Diamonds Do Very, Very Well Under Extreme Pressure, Scientists Confirm
American diplomat Henry Kissinger once joked that "a diamond is merely a lump of coal that did well under pressure." Now, scientists at the Lawrence Livermore National Laboratory in California have taken that notion to the extreme.
Researchers predicted that a diamond crystal would shift to a new, more stable structure when subjected to 2 trillion pascals of pressure. That's equivalent to five times the pressure found at the center of the Earth.
What they discovered, however, was that the diamond crystal remained perfectly stable. In their terminology, the diamond proved to be "metastable" due to the strong chemical bonds that hold its carbon atoms together.
The findings lend credence to the fantastical theory that carbon-rich exoplanets may have diamonds at their core.
During their experiments, physicist Amy Lazicki Jenei and her colleagues modeled high-pressure environments by pummeling the diamond crystal with powerful lasers and then used X-rays to examine the structure.
Scientists had theorized that the carbon-based material would transform again into several new structures, ones we have never seen or achieved before.
"We discovered that, surprisingly, under these conditions carbon does not transform to any of the predicted phases, but retains the diamond structure up to the highest pressure," Jenei said.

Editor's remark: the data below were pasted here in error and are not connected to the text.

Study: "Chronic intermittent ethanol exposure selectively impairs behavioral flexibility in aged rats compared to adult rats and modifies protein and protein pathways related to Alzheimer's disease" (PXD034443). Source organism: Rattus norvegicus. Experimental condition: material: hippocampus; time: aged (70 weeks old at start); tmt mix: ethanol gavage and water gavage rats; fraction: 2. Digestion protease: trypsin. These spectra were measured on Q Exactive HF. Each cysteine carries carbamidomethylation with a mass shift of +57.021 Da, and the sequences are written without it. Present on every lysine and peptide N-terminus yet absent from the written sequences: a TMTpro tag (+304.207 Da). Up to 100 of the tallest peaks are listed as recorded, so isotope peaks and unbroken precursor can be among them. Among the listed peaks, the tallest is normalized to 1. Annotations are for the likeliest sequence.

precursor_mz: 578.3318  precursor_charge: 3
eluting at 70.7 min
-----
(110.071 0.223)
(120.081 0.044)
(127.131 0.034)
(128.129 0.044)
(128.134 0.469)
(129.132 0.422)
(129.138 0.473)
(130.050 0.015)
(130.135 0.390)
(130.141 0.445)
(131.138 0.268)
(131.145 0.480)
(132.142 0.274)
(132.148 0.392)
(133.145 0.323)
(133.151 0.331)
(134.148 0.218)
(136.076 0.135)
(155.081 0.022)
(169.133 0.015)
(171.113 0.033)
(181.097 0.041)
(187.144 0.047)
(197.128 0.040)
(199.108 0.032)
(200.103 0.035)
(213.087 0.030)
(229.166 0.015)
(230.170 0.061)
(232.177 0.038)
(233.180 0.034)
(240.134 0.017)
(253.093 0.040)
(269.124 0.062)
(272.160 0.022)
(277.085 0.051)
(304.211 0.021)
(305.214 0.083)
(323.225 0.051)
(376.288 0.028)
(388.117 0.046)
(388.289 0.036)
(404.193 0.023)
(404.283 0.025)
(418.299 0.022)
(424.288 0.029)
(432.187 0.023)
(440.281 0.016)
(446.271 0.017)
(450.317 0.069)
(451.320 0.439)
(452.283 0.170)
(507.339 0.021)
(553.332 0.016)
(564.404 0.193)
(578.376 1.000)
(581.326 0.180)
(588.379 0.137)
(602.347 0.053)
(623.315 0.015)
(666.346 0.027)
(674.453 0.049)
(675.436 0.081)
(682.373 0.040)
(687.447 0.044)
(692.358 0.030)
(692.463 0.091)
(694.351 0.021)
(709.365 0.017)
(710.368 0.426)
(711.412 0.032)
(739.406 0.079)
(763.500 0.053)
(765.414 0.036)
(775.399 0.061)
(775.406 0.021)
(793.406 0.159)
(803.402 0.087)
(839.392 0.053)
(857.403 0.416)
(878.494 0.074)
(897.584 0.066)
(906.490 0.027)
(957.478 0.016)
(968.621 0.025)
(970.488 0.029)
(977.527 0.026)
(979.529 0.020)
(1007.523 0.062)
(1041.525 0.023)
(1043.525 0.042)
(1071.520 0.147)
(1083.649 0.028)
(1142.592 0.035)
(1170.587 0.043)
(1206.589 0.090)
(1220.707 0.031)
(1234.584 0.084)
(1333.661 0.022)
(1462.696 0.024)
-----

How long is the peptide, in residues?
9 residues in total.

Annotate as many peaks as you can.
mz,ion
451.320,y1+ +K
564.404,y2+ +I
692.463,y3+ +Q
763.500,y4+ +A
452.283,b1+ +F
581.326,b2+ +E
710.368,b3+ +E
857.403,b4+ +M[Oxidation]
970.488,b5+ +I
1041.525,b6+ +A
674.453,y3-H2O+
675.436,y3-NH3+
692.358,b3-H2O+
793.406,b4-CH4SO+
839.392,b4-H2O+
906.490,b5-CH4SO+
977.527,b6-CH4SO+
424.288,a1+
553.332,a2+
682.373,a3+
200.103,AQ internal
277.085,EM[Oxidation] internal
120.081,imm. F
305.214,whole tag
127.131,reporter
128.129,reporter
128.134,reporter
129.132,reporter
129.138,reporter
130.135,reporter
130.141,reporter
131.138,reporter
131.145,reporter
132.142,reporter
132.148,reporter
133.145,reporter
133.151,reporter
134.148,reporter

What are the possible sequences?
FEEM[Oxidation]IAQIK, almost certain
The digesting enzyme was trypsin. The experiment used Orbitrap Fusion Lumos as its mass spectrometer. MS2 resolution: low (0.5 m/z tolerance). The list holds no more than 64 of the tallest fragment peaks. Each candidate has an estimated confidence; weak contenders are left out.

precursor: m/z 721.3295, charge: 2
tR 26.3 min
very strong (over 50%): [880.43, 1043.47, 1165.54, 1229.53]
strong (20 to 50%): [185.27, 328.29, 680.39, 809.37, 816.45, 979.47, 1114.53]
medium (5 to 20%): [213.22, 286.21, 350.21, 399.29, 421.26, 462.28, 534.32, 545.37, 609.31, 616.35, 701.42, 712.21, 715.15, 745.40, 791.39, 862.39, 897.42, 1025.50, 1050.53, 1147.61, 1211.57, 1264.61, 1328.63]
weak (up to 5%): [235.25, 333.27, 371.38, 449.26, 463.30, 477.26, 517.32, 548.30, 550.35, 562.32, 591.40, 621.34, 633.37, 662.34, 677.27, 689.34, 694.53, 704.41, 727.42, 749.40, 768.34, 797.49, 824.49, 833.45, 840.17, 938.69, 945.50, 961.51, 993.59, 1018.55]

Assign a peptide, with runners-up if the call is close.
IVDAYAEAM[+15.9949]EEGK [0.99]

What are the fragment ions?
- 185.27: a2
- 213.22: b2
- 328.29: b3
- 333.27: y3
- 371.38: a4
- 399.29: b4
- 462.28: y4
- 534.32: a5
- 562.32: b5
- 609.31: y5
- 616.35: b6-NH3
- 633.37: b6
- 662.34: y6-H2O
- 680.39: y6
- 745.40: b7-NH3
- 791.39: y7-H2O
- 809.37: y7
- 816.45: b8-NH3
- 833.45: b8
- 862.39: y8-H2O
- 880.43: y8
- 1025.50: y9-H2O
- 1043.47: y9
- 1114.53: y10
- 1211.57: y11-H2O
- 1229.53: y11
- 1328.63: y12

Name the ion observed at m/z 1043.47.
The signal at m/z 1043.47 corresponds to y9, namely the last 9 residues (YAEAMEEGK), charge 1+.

What's also super interesting about diamonds is that they form at intense pressures far below the Earth's surface, but retain their structure when relieved of that pressure. Carbon in its most stable state is graphite (the same material you find in a lead pencil). Theoretically, carbon under less pressure would revert to its most stable variant, but it doesn't.
The scientists reported that they are not entirely sure why diamond is metastable across a wide range of pressures and there is much more work ahead.
Jenei and her team published their findings in the January 27 edition of Nature.
In September of 2020, a team of researchers from Arizona State University and the University of Chicago suggested that the key factor in determining whether an exoplanet will be rich in diamonds is the chemical composition of the star that it orbits.
Exoplanets that orbit stars with a high carbon-to-oxygen ratio are more likely to be carbon-rich. Under the right conditions, such as the presence of water, heat and pressure, the highly concentrated carbon at the core of exoplanets could turn into diamonds, they predicted in a study published in The Planetary Science Journal.
While the prospects of finding a diamond planet are exciting, the scientists claim that the same characteristics that might make a planet diamond-rich would also make it uninhabitable. They believe that carbon-rich planets lack geologic activity and, therefore, have atmospheric conditions that would be inhospitable to life. Atmospheres are critical for life as they provide air to breathe, protection from the harsh environment of space and even pressure to allow for liquid water, said the scientists.
Credits: Image of 341-carat diamond courtesy of Lucara. Diamond planet illustration courtesy of Shim/ASU/Vecteezy.